If you use rough sawn wood for your projects there are steps to take that will ensure the wood is as straight as possible when you get to your joinery. This process will work even if it is weeks before you get to cutting the joints.
The first step is carefully studying your project drawing or doing your own drawing. Become familiar with the construction and joinery of the project. You should come away from this step with a thorough understanding of the project as a whole and all of the pieces that make up this project.
Now it is time to make a cutlist. This is a critical step in the building process and one that is too often over looked. I’m not going to go into this step because Robert W. Lang wrote a great article on the cutlist in the April 2012 issue of Popular Woodworking Magazine. I suggest you get a copy of this magazine and read this great article or wait for it to appear online, but please do yourself a favor and read this article.
You now have a good understanding of your project and you have produced an accurate cutlist. This has given you a familiarity of all the parts, and their sizes, that make up your project. It is now time to select your wood, get it into your shop and start breaking it down into your projects pieces.
I use the antique crosscut panel saw shown above to break down rough sawn boards to their rough length. In the beginning of my woodworking career I used my father’s vintage Stanley tools circular saw. Then I switched to a jig saw. Both were noisy and spewed dust all over the area.
Looking for a better way I sharpened this old saw and gave it a try. I was very pleased with this tools performance. It is quiet and it leaves just a small pile of dust on the floor beneath the cut. This saw has cut 16/4 walnut with ease. Being a panel saw it is a bit short so I am restoring an old Disston 26” crosscut saw for this purpose.
Once the wood is crosscut to rough length it is ripped to rough width. I like to use my band saw for ripping. It is safe and cuts a thin kerf wasting less wood than a table saw. Also, it allows the board to be cut at any angle needed to produce grain that is parallel to the long edges if need be. This is important for parts like table legs, rails and stiles, and table aprons to name a few. This ripping operation can be done with a table saw, but I think the band saw is a better choice. Better yet may be a rip sharpened hand saw. If any of your stock needs to be resawn now is the time for that operation. Here again the band saw is my tool of choice for the same reasons stated above. Of course there is no reason that resawing can’t be done with a hand saw.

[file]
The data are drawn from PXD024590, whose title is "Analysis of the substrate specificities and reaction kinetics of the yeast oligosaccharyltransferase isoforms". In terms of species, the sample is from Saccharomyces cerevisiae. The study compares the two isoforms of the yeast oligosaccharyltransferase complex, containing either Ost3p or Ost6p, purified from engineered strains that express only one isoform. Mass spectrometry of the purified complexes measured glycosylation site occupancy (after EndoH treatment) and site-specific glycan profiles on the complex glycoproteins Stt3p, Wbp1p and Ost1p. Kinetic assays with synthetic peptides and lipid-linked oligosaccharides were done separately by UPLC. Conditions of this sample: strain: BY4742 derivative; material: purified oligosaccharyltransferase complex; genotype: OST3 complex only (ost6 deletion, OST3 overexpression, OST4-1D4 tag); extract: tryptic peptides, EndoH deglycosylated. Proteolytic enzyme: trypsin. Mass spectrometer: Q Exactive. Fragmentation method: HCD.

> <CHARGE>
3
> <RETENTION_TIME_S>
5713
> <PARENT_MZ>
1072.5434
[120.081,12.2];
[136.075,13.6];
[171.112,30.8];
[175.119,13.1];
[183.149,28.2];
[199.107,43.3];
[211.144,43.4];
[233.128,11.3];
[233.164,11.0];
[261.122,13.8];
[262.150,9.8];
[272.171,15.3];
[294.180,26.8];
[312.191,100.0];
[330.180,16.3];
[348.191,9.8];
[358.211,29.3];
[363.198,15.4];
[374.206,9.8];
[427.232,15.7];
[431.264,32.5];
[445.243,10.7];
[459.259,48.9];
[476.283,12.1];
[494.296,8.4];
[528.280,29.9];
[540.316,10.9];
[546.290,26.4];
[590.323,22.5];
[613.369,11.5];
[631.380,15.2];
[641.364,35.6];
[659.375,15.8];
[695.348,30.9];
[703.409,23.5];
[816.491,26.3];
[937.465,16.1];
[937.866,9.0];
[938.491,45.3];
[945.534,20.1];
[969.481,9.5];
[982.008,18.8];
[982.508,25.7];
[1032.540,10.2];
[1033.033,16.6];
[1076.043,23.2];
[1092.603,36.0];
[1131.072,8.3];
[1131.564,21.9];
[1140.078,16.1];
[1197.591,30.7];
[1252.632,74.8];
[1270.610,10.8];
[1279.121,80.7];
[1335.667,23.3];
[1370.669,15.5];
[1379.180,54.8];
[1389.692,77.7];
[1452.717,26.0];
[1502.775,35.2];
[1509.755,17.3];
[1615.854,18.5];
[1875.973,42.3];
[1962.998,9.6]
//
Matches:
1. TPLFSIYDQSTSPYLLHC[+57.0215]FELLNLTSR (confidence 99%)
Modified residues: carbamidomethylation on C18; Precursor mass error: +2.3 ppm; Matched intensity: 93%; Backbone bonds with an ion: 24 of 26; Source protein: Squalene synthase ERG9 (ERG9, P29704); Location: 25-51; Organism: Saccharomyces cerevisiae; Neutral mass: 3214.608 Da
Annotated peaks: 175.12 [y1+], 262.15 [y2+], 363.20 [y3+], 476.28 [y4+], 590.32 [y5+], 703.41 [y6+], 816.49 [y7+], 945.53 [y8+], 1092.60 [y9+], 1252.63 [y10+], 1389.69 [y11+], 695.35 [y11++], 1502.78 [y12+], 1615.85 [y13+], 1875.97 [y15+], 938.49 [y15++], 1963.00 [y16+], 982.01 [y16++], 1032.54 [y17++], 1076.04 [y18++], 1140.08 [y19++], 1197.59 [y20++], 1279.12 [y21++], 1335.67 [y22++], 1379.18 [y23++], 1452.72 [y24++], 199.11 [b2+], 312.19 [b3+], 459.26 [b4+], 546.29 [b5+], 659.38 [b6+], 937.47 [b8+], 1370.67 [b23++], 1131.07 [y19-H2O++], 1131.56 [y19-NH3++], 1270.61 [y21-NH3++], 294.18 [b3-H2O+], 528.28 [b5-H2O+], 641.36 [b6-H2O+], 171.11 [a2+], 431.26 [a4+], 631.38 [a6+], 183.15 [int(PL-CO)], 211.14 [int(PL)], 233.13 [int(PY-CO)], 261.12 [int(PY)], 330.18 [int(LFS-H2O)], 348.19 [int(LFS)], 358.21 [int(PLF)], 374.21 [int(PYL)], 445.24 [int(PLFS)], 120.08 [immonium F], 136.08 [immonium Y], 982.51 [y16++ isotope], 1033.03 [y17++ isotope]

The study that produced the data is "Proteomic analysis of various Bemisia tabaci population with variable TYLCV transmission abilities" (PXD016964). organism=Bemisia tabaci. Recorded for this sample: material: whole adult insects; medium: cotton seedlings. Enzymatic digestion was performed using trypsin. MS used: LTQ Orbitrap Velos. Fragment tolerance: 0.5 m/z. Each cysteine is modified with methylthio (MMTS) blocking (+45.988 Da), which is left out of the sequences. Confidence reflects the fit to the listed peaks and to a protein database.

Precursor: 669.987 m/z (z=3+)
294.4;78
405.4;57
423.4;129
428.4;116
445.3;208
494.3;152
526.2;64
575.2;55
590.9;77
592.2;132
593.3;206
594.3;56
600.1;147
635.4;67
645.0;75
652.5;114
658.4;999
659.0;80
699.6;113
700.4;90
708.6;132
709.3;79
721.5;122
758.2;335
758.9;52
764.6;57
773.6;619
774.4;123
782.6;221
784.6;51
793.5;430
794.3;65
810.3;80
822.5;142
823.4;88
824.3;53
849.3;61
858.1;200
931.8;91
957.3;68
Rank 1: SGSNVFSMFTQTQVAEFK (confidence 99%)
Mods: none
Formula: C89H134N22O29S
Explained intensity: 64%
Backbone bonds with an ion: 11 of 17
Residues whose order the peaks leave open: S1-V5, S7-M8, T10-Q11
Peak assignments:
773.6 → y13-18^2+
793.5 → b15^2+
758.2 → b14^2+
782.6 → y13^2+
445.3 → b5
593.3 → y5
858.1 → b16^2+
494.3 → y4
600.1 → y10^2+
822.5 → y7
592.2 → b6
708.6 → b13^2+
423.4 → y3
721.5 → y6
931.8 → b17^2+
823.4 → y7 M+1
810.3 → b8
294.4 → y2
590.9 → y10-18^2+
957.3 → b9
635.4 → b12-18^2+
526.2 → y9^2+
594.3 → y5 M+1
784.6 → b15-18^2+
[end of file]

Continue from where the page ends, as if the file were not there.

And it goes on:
After allowing the parts to rest and acclimate they are now ready for jointing and planning. I like to do this operation in two stages, rough and finish. However, if there is a large amount of material say ¼” or more, to be removed three stages would be better. These would be rough, semi-finish, and finish, allowing at least a day preferably more between operations.
All wood has internal stresses caused by many things that it has encountered throughout it’s journey to your shop. Every cut we woodworkers make on a piece of wood releases some of these internal stresses causing it to move in unequal ways. Thus we end up with cup, twist, warp or crook or any combination of these. This movement can be very minor or very great depending on the degree of stress involved. This is why I process lumber from rough to project ready in stages and advise you to do the same. Allowing the wood to rest between milling stages gives these stresses time to work out before going to the next operation.
My preference is for air dried wood. Bread is baked. Wood should be air dried. The finest furniture the world has ever seen was made from air dried wood. I may not be able to reproduce the quality of the old masters, but I certainly can use the same wood. This is just my opinion and there are many who would disagree with me. Usually wood that has been properly air dried exhibits less internal stress than kiln dried, but that is not a rule.
Whenever I have my project wood resting between processing stages I have it “stacked and stickered” as you can see in the picture above. This allows air to circulate completely around the boards. Thus they can “breathe” equally from all sides minimizing movement. When possible I will even stand boards on edge to allow complete exposure of the large sides. Never leave a board lying flat on your workbench for an extended period. This can cause a board to cup from unequal moisture movement. Moisture can move freely from the boards exposed side, but is drastically slowed on the side in contact with the workbench.
For the “stickers”, the sticks placed between the boards, I use 1” x 1” of whatever I have on hand. Just be sure it is thoroughly dry. Never use green wood for stickers.
Whether your wood is air dried or kiln dried if you process it in stages as I have outlined here you will have fewer problems and you will achieve better results. The other method that I have used that also works well is the fast method. With this method you work as fast as you can and go directly from finish milling to joinery and glue up. This method does not give the wood time to move before it is constrained by the joinery. Many professional furniture makers use this method. For me working in stages is my method of choice.
Thanks for coming by and let me know which method works for you.